In this article, losing someone to suicide and suicide prevention are mentioned. If you are struggling with your mental health, please reach out and call the National Mental Health Crisis Hotline at 988.
INDIANAPOLIS — In 2006, Indiana had its first "Out of the Darkness" community walk in Indianapolis. It had about 150 walkers and raised nearly $5,000 for suicide prevention.
The American Foundation for Suicide Prevention (AFSP) started organizing Out of the Darkness walks in 2004 as a way for people to physically come together and open up about their connections to suicide, grief, and mental health struggles in their community.
Now, 16 years later, the Indiana Chapter of AFSP organizes 10 more Out of the Darkness walks across the state. On Saturday, September 10, AFSP is anticipating about 4,000 walkers at the Indianapolis Out of the Darkness walk, with a projected $400,000 in funds raised for suicide prevention.
Kelsey Aaron, the AFSP Indiana executive director, tells WRTV that the evident growth in participation is also indicative of how grief and mental health are becoming less of a challenge to talk about openly.
"I think sharing your story allows someone else to know that it's OK to share theirs. It might not be the same, but if it's a suicide loss, it's different than a lot of other losses," Aaron said. "So, being able to connect with other people who've been impacted directly by suicide is a way to just find a new way to honor and love your individuals that you've lost by suicide, while also creating new memories and knowing that it's OK to still move forward and find ways to honor their memory."
Aaron lost her father to suicide in 2001. It was in 2016 when she realized her family didn't talk about it, and she found AFSP as a resource.
Now, Aaron's entire family is involved with AFSP in different capacities.
"One of the reasons we picked AFSP is because it's evidence-informed and evidence-based (as) the largest funder of suicide prevention research," Aaron said.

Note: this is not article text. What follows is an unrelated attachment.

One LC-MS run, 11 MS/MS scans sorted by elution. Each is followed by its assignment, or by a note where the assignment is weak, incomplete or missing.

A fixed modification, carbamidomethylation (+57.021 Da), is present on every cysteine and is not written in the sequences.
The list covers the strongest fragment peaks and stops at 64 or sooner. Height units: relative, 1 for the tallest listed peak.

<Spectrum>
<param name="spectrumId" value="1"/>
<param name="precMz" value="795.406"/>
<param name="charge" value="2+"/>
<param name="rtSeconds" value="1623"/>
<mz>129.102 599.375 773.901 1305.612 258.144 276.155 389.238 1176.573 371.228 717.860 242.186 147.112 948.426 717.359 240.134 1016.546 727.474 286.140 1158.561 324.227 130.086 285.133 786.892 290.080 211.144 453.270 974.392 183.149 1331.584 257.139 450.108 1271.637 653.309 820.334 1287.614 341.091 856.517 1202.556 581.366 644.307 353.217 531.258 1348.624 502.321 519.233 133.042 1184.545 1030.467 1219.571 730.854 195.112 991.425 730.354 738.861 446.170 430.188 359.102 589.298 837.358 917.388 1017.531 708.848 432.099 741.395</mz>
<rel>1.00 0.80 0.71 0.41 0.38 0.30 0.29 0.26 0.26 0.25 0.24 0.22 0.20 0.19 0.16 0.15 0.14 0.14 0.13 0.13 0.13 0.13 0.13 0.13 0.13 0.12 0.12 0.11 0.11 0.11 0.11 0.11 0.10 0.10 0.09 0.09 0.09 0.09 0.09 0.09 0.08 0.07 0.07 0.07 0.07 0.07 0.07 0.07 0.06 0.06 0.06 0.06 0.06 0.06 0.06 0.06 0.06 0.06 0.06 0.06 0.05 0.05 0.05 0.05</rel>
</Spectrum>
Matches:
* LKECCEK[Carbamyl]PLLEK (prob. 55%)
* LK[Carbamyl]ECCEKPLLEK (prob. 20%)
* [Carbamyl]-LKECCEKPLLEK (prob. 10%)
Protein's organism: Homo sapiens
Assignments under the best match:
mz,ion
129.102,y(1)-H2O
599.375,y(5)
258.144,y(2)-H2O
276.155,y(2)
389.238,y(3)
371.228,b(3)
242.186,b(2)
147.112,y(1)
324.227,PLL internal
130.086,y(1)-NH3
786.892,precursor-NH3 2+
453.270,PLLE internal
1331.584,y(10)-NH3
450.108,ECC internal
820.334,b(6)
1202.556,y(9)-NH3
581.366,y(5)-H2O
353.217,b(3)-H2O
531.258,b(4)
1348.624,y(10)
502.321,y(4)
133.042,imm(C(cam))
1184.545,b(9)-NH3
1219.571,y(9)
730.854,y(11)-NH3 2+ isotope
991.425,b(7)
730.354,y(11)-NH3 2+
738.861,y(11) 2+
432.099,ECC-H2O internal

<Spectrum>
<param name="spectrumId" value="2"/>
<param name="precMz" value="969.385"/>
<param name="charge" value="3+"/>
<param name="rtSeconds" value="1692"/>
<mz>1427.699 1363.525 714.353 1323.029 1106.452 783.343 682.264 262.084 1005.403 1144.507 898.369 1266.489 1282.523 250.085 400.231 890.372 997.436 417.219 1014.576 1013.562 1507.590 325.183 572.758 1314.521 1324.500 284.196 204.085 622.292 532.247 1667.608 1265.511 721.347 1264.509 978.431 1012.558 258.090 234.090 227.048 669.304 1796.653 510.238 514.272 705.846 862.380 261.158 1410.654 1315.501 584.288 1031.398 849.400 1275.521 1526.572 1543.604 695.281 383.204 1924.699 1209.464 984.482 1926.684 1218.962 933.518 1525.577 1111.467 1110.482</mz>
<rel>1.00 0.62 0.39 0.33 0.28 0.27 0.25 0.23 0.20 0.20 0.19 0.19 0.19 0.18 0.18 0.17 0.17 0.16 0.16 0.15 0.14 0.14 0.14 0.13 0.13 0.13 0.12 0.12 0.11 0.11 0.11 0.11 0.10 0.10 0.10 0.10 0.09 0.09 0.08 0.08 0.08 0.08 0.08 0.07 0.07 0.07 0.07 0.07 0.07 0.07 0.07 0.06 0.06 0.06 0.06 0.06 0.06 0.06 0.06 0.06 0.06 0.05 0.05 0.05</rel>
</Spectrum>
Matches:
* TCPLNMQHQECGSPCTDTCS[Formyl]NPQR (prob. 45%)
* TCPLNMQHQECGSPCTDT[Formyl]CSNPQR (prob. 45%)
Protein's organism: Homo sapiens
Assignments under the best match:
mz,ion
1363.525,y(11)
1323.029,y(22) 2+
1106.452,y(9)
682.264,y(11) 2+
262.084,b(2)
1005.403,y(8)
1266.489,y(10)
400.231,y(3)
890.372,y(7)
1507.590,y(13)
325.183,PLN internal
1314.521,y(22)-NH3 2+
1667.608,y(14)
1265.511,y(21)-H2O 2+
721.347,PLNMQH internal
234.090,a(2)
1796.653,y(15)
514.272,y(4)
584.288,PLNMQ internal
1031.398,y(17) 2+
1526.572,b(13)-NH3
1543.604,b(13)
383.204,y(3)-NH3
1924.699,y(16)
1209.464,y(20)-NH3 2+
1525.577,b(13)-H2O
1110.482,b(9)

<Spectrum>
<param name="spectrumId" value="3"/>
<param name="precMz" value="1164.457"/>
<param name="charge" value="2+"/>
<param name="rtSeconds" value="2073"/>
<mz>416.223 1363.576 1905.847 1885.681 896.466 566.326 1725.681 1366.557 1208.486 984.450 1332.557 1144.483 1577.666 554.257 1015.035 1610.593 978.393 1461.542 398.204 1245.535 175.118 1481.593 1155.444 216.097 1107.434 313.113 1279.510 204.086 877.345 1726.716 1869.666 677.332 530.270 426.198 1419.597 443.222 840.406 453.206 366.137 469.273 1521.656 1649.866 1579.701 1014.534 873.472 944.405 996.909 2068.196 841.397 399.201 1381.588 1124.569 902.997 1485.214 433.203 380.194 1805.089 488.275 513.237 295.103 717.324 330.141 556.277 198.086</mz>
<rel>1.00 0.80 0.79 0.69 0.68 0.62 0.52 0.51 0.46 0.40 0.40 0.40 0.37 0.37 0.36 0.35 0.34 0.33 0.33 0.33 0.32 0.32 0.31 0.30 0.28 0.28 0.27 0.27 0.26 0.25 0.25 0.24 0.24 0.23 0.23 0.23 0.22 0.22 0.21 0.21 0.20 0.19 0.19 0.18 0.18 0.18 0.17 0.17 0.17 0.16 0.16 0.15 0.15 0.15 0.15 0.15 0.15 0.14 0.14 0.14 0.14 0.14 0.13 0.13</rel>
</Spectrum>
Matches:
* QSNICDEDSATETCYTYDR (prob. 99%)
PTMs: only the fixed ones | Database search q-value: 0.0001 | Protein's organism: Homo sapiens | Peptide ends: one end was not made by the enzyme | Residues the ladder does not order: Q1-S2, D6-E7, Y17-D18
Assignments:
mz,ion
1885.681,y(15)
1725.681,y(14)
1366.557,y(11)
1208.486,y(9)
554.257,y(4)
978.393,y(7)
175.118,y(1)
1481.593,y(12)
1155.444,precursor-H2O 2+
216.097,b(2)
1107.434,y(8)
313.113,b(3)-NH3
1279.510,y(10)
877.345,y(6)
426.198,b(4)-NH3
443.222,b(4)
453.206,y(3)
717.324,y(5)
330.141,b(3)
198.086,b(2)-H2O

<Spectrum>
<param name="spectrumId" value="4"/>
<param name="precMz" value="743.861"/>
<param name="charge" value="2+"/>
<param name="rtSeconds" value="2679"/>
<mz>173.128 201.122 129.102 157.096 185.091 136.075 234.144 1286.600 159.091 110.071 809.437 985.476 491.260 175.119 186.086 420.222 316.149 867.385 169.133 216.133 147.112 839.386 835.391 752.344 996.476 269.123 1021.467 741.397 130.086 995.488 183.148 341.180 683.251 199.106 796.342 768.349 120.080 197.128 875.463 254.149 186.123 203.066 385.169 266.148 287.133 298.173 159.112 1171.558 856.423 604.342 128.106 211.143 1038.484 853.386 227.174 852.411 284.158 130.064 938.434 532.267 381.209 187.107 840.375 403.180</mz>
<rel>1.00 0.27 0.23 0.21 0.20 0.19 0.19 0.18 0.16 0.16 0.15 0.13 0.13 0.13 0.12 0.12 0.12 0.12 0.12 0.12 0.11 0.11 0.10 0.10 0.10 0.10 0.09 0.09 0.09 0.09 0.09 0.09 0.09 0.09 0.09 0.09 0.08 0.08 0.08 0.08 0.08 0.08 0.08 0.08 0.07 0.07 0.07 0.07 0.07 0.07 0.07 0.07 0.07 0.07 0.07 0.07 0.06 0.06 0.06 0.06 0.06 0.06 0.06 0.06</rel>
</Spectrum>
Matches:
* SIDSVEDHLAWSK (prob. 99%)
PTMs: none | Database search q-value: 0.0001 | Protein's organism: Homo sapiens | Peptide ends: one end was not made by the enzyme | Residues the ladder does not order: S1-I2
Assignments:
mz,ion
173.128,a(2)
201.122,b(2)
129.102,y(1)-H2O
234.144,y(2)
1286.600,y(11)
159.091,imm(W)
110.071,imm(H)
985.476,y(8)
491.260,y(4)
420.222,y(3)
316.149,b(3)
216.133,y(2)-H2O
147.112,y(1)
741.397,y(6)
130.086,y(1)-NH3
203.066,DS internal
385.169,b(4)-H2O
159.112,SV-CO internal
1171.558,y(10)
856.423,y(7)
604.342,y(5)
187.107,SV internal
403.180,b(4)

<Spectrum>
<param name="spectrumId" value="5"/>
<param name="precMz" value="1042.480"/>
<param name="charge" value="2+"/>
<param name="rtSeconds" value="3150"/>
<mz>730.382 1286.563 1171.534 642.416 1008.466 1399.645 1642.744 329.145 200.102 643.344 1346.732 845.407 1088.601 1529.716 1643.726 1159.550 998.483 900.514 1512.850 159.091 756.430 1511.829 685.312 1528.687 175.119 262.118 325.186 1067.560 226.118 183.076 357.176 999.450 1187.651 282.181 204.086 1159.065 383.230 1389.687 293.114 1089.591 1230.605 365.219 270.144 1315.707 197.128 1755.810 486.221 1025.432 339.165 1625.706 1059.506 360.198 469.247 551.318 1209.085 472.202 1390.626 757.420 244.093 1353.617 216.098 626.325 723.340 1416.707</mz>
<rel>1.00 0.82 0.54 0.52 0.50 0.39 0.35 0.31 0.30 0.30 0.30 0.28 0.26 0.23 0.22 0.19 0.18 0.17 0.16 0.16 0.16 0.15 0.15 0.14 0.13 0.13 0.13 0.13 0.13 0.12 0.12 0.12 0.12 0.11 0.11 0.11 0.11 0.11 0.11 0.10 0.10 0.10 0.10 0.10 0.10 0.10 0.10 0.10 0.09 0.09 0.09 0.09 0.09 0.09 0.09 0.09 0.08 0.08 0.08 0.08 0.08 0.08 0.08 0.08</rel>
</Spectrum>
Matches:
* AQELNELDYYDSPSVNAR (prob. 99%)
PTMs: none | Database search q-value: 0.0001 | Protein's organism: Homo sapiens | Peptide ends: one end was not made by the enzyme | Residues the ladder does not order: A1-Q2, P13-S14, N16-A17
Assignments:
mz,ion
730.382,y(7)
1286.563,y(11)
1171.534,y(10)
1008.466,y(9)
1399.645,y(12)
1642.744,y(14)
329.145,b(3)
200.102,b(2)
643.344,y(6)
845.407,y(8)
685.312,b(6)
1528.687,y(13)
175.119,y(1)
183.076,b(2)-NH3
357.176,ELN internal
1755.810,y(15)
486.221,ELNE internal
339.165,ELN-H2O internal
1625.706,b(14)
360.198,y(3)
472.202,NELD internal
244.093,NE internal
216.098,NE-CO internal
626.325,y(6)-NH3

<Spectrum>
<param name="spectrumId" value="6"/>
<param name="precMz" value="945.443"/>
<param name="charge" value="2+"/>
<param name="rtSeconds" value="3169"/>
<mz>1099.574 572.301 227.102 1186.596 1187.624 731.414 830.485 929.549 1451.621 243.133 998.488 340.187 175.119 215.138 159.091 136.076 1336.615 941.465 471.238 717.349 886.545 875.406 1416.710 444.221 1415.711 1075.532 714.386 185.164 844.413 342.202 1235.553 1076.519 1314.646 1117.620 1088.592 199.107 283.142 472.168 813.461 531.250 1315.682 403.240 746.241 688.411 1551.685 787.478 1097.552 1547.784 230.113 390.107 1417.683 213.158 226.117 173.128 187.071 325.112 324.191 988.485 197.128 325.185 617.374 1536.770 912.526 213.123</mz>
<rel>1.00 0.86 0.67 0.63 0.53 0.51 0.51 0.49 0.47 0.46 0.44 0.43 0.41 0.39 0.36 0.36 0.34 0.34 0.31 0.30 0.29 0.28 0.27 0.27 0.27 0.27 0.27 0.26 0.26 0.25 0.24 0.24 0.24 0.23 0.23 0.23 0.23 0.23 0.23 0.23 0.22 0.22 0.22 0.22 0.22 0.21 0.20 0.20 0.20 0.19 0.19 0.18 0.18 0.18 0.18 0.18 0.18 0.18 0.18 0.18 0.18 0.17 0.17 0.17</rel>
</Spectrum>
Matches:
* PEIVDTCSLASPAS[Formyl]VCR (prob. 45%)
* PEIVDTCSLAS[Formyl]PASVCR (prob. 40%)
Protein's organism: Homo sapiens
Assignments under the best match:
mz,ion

According to the Centers for Disease Control and Prevention's (CDC) Data & Statistics Fatal Injury Report for 2020, there were an estimated 1.20 million suicide attempts in the United States, and 45,979 Americans died by suicide. According to AFSP, suicide is the 12th leading cause of death in the U.S., with the rate of suicide being highest in middle-aged white men.
Brandon Puszkiewicz, a longtime volunteer with the Indiana AFSP and now a staff member, says he started to get involved with AFSP in 2010 when a friend lost a teammate to suicide.
"Being a volunteer and being involved for 10 plus years, I've really seen how AFSP has kind of started and how it's grown in that time," Puszkiewicz said. "They've always just kept, you know, their volunteers and their mission at the forefront of what they're doing. And I think that's really important."
For the last 12 years, Puszkiewicz has also seen how much the Out of the Darkness walks have impacted Hoosiers and entire communities. He says this single event serves several purposes.
"I think it's a place for people to come and connect with others who have either suffered themselves or struggled themselves, or have had family members or friends that have struggled, or that they've lost to suicide. So it's a great way for other people to see that they're not alone in this kind of grief journey," Puszkiewicz started.
"I also think that it's important because it shows communities and society that this is not something that we only need to talk about behind closed doors. This is something we can bring out in public and talk about, it's not something that needs to be taboo. It can be something that can still be a really hopeful, beautiful event."
Aaron says the Out of the Darkness walks are for everyone, for any reason. The event is family-friendly and has a lot of moving parts.
"We have people who travel from the southern part of the state, the northern part of the state, and all come together," Aaron said.
Puszkiewicz says the Out of the Darkness walk is also a great first event for people who are unsure how to deal with their own mental health, including those who haven't thought of suicide but still struggle with depression.
"I think mental health is just like ... a kind of, like, a spectrum, a continuum," Puszkiewicz said. "Everybody's story is a little bit different. Just because you say you struggle with your mental health doesn't mean that you necessarily thought about suicide, but that you might have kind of had a period in your life that was a little bit darker, that you might have struggled a little bit."
On Saturday, Sept. 10, the Out of the Darkness walk starts at the White River State Park Celebration Plaza at 1:30 p.m. with an Honor Bead ceremony. At 2:30 p.m., the opening ceremony begins. By 3 p.m., the walk commences.
If you are interested in learning more about AFSP and the Out of the Darkness walks, visit afsp.org. It's free to sign up and create a team for any of the Out of the Darkness walks in the country.
WRTV Digital Reporter Shakkira Harris can be reached at firstname.lastname@example.org. You can follow her on Twitter, @shakkirasays.